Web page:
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NRL has been studying space-based solar-power systems for several years. It has identified a number of possible applications including supplying power to forward bases, synthfuel production, and powering bistatic radars, sensors, and UAVs.
The military, which often pays much higher prices for energy than civilian customers, especially in remote areas, is seen as a possible anchor tenant for space-based solar power.
The IAU gives official scientific names to craters, but it has only bothered with craters that have "scientific significance." The science-funding platform Uwingu has launched a campaign to come up with popular names for the remaining craters. For as little as $5, a member of the public can name one of the craters on Uwingu's map, with the proceeds going to fund space science and education.
This caused the IAU to issue a statement condemning such crowdsourcing efforts. The IAU pointed out that it did allow the public to vote on names for two of Pluto's moons, in the past. In that case, however, the IAU rejected the winning name (Vulcan).
Sierra Nevada Corporation is developing the Dream Chaser to support the International Space Station as part of NASA's Commercial Crew and Cargo program. It is not yet known what effect the mishap will have on Dream Chaser development.
A number of rocket vehicles have suffered landing-gear mishaps in the recent past. Several years ago, concerns over spacecraft gear design led to a call for NASA to fund a technology prize for robust, light-weight landing gear concepts.
" A plane that can take off horizontally, burning atmospheric air while accelerating and climbing, which then switches to using its own on-board oxygen in order to reach orbit makes a lot of sense."
Until you look at the physics/economics. Extracting oxygen from the atmosphere isn't free. It shows up as drag, which requires more fuel to overcome. The liquid oxygen in a rocket's propellant tank has already had kinetic energy added to it. The oxygen you get from the atmosphere is at a much lower energy state, so you have to add energy to it. This makes high-speed airbreathers very difficult.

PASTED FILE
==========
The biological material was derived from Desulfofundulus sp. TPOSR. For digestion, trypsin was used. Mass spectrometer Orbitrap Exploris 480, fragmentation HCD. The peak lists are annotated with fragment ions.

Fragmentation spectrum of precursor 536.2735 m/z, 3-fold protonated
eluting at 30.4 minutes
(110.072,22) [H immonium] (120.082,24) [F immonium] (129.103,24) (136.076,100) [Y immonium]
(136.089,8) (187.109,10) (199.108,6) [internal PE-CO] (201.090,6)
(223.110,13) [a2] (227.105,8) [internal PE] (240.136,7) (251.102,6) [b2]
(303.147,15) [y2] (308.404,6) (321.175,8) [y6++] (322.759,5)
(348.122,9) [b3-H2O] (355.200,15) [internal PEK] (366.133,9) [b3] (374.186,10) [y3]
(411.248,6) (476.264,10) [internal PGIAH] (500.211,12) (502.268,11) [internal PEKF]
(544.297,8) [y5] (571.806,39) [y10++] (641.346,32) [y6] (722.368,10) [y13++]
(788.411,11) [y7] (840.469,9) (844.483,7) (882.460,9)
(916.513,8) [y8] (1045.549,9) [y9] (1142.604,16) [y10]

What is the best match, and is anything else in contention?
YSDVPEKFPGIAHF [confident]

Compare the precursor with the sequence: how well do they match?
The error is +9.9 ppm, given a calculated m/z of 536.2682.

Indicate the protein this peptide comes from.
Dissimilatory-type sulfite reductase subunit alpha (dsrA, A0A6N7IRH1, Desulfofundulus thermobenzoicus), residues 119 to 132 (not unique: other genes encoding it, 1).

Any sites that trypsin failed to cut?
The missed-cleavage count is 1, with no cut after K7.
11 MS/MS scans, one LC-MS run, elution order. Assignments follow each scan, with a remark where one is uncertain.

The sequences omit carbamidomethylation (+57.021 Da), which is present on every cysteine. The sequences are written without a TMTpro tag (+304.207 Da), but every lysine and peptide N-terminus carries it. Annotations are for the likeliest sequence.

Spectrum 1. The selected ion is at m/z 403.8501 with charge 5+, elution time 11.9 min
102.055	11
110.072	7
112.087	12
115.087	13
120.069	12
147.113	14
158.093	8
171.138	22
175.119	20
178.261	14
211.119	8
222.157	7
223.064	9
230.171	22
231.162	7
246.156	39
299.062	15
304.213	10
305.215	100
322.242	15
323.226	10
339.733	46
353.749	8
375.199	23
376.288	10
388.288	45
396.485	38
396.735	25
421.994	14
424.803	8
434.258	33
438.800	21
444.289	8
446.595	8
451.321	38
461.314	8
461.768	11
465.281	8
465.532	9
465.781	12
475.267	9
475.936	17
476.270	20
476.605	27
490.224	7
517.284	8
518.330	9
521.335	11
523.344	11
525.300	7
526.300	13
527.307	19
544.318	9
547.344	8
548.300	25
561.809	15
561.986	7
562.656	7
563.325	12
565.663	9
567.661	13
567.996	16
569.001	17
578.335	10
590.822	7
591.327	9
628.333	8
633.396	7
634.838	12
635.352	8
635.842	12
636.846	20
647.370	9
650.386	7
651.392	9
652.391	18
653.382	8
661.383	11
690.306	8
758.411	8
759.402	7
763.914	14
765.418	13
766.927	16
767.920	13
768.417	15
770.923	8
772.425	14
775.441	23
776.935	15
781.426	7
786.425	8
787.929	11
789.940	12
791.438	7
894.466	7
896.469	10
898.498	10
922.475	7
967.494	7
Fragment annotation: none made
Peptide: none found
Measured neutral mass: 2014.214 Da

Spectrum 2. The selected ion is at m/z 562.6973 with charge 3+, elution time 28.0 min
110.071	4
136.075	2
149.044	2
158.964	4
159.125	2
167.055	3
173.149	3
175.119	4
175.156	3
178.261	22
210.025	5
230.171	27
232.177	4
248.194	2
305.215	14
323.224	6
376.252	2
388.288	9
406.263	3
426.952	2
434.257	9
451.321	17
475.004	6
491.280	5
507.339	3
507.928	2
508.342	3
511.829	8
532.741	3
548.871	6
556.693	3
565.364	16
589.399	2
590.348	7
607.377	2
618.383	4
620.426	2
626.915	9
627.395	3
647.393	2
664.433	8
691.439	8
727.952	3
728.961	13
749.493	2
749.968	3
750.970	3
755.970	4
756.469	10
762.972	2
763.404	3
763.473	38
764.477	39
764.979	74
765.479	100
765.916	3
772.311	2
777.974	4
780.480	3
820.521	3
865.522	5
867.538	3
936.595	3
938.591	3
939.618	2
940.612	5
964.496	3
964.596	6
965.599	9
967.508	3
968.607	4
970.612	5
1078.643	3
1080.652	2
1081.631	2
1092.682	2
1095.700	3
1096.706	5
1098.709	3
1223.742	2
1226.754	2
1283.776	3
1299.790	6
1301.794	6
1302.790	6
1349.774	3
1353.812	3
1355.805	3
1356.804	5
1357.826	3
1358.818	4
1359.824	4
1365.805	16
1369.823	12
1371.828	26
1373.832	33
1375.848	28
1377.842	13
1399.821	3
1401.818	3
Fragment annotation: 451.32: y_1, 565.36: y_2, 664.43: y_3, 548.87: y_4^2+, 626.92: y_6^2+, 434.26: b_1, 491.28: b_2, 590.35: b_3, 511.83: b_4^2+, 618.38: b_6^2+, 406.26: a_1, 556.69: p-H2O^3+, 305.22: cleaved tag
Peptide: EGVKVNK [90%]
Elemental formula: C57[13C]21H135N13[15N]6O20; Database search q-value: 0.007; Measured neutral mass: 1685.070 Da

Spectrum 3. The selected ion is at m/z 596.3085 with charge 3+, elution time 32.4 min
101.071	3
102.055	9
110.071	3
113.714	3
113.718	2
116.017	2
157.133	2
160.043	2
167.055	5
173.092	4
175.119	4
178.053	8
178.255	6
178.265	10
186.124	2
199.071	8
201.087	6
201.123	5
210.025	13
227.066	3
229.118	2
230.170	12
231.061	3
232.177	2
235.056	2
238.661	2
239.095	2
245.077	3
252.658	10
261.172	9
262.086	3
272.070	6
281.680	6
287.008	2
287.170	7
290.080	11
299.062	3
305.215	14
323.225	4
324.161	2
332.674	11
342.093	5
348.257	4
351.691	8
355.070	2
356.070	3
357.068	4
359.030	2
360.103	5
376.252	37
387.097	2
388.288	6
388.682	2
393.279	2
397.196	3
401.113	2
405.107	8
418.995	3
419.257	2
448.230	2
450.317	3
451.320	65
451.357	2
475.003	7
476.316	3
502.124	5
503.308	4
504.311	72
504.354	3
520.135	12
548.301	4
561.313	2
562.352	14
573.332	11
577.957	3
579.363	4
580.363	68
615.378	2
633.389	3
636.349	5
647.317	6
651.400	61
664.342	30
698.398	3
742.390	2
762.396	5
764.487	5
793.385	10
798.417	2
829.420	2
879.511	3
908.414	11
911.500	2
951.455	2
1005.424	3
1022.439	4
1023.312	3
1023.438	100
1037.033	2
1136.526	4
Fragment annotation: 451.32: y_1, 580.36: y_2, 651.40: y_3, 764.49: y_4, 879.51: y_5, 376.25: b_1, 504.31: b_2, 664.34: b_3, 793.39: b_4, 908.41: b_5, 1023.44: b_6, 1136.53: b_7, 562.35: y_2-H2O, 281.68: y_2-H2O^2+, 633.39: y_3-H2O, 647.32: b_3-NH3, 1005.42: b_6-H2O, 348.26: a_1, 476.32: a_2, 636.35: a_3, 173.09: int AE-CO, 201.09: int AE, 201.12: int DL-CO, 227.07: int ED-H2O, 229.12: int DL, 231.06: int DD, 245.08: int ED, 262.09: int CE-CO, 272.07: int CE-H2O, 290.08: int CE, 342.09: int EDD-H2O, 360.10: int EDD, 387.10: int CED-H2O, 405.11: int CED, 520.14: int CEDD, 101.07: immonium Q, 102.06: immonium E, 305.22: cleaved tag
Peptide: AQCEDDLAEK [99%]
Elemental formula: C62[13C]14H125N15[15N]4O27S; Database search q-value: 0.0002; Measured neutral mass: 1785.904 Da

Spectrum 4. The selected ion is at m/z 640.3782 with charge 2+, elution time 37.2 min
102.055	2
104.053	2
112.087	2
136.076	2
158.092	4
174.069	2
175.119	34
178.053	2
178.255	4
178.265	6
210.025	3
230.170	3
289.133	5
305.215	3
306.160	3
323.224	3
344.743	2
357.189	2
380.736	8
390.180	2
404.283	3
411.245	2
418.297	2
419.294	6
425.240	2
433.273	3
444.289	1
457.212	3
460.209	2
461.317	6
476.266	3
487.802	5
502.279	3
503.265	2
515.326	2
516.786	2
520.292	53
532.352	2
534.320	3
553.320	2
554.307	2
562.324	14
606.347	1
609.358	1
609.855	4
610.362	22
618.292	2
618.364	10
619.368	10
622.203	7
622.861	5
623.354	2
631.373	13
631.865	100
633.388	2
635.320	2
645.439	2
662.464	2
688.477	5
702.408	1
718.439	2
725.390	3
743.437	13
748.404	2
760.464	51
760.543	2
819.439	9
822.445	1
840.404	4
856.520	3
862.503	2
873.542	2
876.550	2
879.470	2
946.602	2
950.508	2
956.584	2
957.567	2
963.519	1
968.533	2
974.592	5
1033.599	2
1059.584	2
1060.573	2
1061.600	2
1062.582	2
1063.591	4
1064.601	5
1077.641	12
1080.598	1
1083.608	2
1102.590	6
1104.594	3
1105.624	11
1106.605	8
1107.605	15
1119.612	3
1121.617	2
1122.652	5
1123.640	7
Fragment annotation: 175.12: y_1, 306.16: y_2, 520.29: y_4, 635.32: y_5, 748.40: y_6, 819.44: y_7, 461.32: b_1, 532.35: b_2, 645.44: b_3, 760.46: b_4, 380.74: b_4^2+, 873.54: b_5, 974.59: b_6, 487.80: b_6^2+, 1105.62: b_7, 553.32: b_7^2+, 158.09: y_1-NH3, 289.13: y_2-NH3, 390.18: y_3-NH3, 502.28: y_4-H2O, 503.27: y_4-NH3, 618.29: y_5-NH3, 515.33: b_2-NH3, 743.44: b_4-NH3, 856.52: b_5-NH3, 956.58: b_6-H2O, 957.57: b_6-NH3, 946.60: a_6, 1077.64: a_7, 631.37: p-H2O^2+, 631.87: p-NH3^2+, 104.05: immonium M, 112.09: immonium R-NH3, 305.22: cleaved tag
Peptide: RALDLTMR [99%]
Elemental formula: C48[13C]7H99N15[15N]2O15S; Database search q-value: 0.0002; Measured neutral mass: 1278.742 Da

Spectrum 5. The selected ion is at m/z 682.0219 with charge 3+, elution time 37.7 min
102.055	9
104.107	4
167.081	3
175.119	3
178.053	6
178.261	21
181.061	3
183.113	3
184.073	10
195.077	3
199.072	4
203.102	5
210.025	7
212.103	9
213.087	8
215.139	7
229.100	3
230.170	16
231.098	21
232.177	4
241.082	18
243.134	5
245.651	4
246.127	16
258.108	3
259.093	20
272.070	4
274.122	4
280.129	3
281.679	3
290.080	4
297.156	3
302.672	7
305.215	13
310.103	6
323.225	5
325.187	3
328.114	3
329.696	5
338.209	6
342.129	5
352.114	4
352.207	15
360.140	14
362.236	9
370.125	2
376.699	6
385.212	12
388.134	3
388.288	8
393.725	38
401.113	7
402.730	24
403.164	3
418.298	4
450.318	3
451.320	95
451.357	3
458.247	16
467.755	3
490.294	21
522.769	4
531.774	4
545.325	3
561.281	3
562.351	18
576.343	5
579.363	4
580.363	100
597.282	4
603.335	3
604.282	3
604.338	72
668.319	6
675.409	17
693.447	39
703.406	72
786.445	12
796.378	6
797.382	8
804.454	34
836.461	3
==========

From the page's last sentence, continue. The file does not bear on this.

The "massive amounts of oxygen" you are saving are actually quite cheap. Liquid oxygen is one of the cheapest fluids you can buy. Cheaper than bottled water. The idea that it's going to be cheaper to manufacture it in flight than on the ground is inherently flawed. What you save in LOX, you lose in additional fuel. Moreover, the fuel needed to make these schemes work is not hydrocarbon (cheap) but liquid hydrogen (expensive). The structures needed to contain LH2 are also expensive, due to the low propellant density. These factors make airbreathing a non-starter.
"I reckon the "real" purpose of the program is to develop a mach-10 air-breathing aircraft"
Certainly not. Hypersonic airbreathers are extremely difficult, and there's an enormous difference between cruise missions (airliners) and acceleration missions (space launch). Airbreathers tend to perform well at a specific velocity (cruise speed) while rockets must perform well over a wide range of speeds.
Jess Sponable knows that, have seen what happened in the X-30 NASP program, and will not go down that route.
The XS-1 program is complementary to the Air Force's Boeing X-37, which is a reusable upper stage. The X-37 is currently launched by an expendable Atlas rocket but could be launched by a vehicle derived from XS-1 in the future.
Military planners have dreamed of a two-stage, fully reusable Military Spaceplane (MSP) for several years, but funding has not materialized up to now.